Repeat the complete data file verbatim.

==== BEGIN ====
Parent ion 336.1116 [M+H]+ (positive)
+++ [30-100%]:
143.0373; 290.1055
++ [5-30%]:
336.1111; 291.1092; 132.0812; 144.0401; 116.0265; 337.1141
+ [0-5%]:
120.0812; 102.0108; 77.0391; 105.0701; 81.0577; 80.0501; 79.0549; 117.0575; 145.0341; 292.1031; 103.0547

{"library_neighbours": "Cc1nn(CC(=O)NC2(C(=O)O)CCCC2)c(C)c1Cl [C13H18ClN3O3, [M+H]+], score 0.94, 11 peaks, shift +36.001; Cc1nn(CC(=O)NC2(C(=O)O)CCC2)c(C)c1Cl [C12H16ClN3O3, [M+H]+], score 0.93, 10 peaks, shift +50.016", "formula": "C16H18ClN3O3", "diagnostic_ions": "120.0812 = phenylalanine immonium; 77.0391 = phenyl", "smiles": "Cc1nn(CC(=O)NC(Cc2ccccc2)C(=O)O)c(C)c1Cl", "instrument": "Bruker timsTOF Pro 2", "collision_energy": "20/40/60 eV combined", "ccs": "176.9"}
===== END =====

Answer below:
Parent ion 336.1116 [M+H]+ (positive)
+++ [30-100%]:
143.0373; 290.1055
++ [5-30%]:
336.1111; 291.1092; 132.0812; 144.0401; 116.0265; 337.1141
+ [0-5%]:
120.0812; 102.0108; 77.0391; 105.0701; 81.0577; 80.0501; 79.0549; 117.0575; 145.0341; 292.1031; 103.0547

{"library_neighbours": "Cc1nn(CC(=O)NC2(C(=O)O)CCCC2)c(C)c1Cl [C13H18ClN3O3, [M+H]+], score 0.94, 11 peaks, shift +36.001; Cc1nn(CC(=O)NC2(C(=O)O)CCC2)c(C)c1Cl [C12H16ClN3O3, [M+H]+], score 0.93, 10 peaks, shift +50.016", "formula": "C16H18ClN3O3", "diagnostic_ions": "120.0812 = phenylalanine immonium; 77.0391 = phenyl", "smiles": "Cc1nn(CC(=O)NC(Cc2ccccc2)C(=O)O)c(C)c1Cl", "instrument": "Bruker timsTOF Pro 2", "collision_energy": "20/40/60 eV combined", "ccs": "176.9"}